Regression analyses are central to characterization of the form and strength of natural selection in nature. Two common analyses that are currently used to characterize selection are (1) least squares–based approximation of the individual relative fitness surface for the purpose of obtaining quantitatively useful selection gradients, and (2) spline-based estimation of (absolute) fitness functions to obtain flexible inference of the shape of functions by which fitness and phenotype are related. These two sets of methodologies are often implemented in parallel to provide complementary inferences of the form of natural selection.

Are least squares-based approximation of the individual always computing relative fitness surfaces? For spline, is it always absolute values?

• I put the 2 questions in bold. The rest is more of an explanation or avenue of research. – M. Beausoleil Aug 15 '17 at 18:44
• Could you provide labeling for your computed graph, or just mention what they are? Thanks. – user22020 Aug 16 '17 at 23:43
• This graph is just an example of a linear regression. Both lines are identical, but the red one, I removed the 3 "outliers" at the far right. That way you see how the line shifts and how it affects the expected value on the left and the right of the $(38,38)$ point – M. Beausoleil Aug 17 '17 at 15:17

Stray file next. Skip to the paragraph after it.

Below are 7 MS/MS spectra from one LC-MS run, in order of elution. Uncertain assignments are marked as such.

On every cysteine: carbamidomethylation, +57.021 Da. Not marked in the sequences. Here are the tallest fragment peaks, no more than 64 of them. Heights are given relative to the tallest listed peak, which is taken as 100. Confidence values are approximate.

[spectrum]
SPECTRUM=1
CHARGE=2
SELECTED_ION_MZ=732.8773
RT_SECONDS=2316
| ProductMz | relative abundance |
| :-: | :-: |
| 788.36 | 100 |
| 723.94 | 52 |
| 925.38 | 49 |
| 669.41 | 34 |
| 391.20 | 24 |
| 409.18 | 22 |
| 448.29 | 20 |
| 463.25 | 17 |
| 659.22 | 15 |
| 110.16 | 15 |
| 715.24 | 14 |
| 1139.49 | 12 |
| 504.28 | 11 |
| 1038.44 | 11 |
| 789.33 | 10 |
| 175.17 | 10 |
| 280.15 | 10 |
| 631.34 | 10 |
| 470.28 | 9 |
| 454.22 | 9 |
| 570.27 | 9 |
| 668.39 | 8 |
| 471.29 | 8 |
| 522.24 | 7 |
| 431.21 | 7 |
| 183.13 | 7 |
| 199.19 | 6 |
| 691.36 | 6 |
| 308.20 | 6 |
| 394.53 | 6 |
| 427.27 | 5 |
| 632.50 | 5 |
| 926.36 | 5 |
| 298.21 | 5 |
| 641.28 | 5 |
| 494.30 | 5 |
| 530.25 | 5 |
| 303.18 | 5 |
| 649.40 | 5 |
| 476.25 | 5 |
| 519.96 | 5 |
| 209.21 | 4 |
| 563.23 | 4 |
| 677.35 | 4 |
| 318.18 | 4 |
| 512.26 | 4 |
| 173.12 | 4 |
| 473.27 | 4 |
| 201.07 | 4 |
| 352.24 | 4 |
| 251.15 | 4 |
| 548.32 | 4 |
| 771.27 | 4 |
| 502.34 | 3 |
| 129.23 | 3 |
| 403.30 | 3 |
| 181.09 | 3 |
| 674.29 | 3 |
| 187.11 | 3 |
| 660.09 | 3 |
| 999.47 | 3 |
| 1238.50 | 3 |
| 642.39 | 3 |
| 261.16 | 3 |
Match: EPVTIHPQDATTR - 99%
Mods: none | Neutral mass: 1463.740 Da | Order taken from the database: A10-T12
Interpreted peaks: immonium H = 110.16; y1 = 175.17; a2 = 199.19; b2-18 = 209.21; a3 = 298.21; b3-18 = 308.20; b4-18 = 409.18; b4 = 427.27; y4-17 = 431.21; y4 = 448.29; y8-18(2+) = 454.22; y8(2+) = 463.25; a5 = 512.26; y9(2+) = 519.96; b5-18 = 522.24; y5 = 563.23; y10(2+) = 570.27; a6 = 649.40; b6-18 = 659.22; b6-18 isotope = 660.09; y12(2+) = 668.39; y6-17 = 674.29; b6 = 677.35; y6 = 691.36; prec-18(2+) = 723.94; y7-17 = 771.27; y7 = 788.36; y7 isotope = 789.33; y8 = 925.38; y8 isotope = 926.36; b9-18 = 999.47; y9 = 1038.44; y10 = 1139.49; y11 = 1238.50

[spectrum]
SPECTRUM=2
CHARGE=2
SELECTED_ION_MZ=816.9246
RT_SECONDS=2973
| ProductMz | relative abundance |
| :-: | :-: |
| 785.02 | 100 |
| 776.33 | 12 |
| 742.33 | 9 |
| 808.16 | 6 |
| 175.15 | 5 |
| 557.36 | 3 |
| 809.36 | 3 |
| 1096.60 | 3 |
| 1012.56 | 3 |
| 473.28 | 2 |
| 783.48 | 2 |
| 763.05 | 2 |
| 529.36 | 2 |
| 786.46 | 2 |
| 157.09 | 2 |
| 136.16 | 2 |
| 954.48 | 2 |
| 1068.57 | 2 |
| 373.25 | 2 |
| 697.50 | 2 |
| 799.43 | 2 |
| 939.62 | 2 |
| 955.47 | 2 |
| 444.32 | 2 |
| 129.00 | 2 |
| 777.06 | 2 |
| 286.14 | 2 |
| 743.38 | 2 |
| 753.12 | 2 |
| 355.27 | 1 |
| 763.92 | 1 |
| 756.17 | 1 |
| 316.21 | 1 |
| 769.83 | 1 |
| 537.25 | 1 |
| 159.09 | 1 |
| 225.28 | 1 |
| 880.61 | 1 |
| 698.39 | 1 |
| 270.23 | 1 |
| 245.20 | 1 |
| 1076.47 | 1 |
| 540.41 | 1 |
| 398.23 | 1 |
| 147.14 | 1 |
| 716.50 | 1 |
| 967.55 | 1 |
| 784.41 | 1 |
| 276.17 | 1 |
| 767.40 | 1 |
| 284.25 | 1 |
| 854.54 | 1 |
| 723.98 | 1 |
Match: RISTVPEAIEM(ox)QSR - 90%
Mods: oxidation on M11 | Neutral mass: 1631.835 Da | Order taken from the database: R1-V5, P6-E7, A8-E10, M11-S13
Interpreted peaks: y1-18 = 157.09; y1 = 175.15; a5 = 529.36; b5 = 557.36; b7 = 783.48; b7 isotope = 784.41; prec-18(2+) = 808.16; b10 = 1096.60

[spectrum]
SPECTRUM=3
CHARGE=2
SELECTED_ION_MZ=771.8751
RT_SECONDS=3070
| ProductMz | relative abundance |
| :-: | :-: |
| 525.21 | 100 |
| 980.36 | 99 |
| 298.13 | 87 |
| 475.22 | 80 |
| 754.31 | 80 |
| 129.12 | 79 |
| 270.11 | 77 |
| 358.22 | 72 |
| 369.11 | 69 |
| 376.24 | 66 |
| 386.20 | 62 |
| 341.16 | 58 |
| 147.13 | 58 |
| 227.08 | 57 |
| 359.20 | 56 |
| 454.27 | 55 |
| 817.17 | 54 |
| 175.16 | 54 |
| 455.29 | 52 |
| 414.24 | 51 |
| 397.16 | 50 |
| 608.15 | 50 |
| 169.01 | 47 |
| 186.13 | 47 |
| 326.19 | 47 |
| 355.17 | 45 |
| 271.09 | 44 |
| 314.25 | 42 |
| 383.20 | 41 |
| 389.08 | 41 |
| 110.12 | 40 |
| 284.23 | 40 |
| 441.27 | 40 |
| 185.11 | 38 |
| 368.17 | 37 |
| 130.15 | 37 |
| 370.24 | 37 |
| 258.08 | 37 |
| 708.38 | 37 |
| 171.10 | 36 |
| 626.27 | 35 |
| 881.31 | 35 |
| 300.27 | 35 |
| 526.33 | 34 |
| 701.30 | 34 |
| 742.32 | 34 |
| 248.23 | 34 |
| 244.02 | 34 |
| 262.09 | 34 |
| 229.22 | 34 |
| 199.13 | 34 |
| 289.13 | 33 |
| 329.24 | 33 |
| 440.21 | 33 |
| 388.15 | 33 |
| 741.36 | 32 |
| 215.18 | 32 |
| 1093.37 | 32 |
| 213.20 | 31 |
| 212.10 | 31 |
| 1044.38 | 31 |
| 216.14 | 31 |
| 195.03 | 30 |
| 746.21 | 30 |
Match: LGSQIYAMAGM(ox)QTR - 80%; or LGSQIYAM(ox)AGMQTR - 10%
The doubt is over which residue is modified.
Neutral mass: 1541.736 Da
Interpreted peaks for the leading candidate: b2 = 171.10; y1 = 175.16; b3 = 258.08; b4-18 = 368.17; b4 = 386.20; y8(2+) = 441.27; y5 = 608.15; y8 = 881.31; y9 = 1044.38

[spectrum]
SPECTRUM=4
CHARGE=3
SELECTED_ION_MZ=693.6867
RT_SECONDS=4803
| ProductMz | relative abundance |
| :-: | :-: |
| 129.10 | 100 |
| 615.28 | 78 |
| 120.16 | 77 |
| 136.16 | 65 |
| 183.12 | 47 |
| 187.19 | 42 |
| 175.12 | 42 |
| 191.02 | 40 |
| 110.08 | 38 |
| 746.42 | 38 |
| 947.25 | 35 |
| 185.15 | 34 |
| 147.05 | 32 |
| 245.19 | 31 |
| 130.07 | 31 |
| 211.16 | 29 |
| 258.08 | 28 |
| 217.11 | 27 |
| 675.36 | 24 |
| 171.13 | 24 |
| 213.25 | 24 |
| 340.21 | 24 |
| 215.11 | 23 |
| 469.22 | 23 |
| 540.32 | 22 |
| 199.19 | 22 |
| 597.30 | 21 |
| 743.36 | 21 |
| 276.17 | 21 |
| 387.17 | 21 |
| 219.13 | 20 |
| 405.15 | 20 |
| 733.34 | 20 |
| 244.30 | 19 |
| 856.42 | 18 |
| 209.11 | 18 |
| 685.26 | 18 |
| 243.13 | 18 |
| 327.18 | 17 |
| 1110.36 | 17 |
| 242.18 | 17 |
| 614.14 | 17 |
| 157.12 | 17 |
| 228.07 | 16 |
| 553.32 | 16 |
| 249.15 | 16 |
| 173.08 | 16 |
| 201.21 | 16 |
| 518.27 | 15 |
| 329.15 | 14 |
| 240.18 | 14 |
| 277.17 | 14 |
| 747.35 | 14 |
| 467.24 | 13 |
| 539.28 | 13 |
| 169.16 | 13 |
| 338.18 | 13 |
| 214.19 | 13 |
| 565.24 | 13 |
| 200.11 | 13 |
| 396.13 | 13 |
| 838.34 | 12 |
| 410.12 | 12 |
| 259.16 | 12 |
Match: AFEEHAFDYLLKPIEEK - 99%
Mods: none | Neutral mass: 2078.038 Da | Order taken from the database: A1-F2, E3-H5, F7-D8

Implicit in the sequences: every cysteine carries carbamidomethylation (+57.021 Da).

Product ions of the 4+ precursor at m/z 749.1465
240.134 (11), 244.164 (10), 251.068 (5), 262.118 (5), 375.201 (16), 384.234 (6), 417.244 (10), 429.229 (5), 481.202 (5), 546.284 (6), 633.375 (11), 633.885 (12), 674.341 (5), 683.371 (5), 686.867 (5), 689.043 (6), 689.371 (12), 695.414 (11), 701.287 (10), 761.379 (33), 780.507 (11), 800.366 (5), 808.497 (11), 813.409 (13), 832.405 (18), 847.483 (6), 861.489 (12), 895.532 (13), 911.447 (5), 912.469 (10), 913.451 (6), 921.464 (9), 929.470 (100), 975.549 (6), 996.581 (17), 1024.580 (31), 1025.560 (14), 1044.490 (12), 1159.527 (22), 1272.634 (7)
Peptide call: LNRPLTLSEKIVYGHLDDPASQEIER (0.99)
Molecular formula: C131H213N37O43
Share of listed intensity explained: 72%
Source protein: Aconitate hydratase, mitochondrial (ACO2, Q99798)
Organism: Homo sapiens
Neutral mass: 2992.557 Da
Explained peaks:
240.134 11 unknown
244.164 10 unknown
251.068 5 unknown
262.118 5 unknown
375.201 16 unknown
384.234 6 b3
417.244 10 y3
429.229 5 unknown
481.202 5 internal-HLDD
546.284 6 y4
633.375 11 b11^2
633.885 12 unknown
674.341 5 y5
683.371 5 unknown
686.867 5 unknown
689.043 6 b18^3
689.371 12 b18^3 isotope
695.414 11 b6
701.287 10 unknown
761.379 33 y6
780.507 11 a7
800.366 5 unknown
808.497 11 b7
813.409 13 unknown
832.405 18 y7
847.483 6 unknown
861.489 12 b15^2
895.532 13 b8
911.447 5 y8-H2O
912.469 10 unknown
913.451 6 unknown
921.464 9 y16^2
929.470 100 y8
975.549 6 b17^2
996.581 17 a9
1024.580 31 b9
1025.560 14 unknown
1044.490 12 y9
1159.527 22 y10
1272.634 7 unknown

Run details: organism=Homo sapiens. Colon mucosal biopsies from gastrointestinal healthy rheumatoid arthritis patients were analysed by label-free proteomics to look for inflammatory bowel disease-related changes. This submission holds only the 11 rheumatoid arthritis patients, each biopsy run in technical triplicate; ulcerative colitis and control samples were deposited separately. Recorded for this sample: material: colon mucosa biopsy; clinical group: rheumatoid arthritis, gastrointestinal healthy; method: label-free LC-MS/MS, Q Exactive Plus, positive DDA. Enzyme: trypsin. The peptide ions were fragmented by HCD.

• Let me ask you this: When considering the crossbills, do you think that, based on the nature of what the data represents, the datapoints are directly related to each other? i.e., is the performance of one type of crossbill immediately dependent upon the other profile types, in most cases? Which is the same as asking -- do you think that crossbills of significantly different bill profiles are directly competing with each other? Or, do you think it's that, since the crossbills beak profiles are different enough to then harvest different seeds, that they "stay out of each others way"? – user22020 Aug 17 '17 at 15:31
• From the website: [...]The potential benefits of specializing on a key conifer species, the diversity of key conifer cones, and the method that crossbills use to extract seeds from these cones, it is perhaps not surprising that crossbills have diversified into several forms, many of which appear to be more or less specialized for foraging on a single or a few key conifers. While the association between bill depth and cone size is pretty striking, there's more evidence inside each bill that some degree of specialization is occurring. – M. Beausoleil Aug 17 '17 at 20:50